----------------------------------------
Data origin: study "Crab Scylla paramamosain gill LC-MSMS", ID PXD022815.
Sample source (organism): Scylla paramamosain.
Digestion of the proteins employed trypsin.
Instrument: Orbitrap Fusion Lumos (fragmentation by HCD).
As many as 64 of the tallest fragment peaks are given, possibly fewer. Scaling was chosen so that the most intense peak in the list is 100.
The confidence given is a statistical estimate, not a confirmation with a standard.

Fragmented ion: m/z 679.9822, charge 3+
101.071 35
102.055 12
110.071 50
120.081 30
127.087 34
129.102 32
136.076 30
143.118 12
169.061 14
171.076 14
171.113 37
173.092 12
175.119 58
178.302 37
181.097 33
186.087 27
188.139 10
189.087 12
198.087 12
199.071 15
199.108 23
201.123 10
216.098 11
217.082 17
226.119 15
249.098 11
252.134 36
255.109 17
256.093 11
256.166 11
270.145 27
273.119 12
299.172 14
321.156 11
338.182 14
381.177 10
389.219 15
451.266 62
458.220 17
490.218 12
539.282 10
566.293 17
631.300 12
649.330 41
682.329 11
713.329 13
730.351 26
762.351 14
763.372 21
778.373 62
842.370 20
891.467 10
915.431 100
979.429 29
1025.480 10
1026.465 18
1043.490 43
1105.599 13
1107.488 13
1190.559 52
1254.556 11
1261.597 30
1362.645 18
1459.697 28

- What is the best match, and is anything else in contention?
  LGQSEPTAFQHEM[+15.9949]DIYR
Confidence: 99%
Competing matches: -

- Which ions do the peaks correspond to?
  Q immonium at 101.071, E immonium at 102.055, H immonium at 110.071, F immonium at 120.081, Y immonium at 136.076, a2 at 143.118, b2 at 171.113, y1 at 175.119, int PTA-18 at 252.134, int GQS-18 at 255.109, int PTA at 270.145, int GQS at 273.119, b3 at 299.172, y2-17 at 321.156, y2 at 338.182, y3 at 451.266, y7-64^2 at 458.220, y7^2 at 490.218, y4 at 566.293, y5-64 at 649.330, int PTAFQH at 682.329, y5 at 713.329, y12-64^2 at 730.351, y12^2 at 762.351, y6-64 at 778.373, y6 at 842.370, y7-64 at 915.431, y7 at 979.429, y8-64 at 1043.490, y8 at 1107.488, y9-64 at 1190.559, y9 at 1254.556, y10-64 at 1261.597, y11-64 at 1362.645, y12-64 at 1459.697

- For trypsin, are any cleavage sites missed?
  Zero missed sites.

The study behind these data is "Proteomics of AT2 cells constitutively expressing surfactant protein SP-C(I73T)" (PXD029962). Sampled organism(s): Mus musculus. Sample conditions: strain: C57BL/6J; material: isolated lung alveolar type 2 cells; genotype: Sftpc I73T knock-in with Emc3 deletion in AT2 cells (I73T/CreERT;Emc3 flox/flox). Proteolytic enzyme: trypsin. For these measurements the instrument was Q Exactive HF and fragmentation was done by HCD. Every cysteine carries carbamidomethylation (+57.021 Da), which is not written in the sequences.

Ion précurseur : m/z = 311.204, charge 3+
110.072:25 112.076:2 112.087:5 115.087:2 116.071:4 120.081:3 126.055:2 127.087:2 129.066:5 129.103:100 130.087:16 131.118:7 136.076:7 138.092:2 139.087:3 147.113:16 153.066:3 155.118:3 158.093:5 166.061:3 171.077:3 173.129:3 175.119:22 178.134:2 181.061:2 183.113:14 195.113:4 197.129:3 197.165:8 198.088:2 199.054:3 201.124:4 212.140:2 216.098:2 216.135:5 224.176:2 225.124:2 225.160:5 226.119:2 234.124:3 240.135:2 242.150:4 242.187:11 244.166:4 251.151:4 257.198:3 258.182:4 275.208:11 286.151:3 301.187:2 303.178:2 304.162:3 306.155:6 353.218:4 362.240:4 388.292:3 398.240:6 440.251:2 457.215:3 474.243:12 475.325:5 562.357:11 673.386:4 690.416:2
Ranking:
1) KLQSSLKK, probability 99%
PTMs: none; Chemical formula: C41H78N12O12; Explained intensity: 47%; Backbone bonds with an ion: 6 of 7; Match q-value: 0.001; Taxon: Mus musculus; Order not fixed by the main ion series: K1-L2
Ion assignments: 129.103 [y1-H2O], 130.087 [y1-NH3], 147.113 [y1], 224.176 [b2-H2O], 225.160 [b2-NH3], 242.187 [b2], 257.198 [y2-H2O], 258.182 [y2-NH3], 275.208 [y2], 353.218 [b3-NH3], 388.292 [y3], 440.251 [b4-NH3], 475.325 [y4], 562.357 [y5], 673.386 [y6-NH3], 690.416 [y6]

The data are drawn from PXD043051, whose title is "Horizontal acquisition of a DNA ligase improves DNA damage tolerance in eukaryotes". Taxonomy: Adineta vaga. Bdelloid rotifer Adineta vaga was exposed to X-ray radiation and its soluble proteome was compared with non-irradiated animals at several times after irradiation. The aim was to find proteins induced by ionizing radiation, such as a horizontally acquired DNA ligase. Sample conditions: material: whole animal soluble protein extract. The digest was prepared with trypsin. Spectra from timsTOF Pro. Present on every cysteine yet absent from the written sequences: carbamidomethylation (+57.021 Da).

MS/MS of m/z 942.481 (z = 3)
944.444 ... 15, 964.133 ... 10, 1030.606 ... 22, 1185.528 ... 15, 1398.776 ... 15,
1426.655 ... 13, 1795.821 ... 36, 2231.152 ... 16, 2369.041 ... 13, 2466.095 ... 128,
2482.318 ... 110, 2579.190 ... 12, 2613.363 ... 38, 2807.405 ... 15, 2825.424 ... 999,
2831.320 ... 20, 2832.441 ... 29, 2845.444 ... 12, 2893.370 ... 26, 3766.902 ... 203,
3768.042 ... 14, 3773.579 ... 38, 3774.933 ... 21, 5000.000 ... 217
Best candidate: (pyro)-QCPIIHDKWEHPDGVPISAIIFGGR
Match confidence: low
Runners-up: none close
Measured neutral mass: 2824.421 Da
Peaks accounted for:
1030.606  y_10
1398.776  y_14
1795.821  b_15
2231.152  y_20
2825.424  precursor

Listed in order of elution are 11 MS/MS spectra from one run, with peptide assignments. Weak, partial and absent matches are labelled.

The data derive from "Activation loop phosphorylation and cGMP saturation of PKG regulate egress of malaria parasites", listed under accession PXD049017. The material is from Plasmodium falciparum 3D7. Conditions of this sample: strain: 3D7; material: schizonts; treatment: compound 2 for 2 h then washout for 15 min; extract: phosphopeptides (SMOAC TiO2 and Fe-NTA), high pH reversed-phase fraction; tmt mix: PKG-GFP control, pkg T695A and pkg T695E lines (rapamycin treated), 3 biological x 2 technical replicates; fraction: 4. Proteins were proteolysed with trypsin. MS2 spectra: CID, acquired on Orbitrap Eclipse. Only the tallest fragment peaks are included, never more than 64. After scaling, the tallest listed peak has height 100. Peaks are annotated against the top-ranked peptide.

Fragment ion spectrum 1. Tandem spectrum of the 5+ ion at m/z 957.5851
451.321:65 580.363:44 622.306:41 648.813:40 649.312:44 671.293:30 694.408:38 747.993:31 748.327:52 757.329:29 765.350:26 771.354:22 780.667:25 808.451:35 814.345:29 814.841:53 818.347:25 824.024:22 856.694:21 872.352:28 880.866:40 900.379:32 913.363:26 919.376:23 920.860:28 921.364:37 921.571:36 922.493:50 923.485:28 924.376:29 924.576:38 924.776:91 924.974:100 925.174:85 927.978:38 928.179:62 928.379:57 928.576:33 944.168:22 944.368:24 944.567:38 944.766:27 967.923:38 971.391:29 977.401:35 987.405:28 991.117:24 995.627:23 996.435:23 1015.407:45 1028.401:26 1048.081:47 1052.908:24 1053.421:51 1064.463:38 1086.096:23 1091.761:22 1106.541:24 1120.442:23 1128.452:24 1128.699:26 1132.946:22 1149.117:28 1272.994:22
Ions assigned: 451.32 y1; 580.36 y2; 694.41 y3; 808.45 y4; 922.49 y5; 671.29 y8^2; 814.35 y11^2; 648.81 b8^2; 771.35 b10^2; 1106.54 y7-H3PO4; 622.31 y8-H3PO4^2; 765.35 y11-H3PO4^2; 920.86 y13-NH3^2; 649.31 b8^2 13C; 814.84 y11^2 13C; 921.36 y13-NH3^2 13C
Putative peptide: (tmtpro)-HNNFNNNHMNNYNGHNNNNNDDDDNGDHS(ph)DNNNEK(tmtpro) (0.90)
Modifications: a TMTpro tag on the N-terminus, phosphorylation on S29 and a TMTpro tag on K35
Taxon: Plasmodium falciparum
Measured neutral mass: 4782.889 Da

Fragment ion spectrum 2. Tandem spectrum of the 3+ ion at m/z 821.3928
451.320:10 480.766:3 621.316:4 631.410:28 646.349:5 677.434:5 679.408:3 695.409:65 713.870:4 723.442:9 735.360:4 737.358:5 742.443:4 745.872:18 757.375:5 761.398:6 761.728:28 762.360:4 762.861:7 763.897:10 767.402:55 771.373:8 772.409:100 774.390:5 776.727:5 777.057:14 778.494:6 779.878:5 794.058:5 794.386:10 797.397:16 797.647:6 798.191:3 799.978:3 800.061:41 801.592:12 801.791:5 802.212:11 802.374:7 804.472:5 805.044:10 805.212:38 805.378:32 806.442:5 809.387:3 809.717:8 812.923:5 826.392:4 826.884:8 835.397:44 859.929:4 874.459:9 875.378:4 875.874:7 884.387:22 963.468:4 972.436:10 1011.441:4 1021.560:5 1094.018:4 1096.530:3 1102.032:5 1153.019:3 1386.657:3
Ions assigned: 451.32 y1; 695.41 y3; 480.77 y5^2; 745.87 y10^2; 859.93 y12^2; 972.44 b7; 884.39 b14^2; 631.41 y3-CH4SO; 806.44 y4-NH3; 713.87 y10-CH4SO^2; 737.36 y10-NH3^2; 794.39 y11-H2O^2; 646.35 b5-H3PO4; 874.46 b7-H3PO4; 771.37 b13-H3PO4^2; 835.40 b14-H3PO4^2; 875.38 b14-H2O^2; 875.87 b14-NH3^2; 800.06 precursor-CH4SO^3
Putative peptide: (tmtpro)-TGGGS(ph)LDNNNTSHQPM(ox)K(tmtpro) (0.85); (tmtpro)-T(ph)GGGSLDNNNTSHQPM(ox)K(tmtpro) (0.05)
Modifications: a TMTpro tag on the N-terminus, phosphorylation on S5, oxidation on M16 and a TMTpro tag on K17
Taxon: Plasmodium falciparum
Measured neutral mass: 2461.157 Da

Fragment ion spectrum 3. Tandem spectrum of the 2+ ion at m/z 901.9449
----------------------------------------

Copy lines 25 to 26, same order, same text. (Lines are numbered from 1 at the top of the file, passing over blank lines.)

189.087 12
198.087 12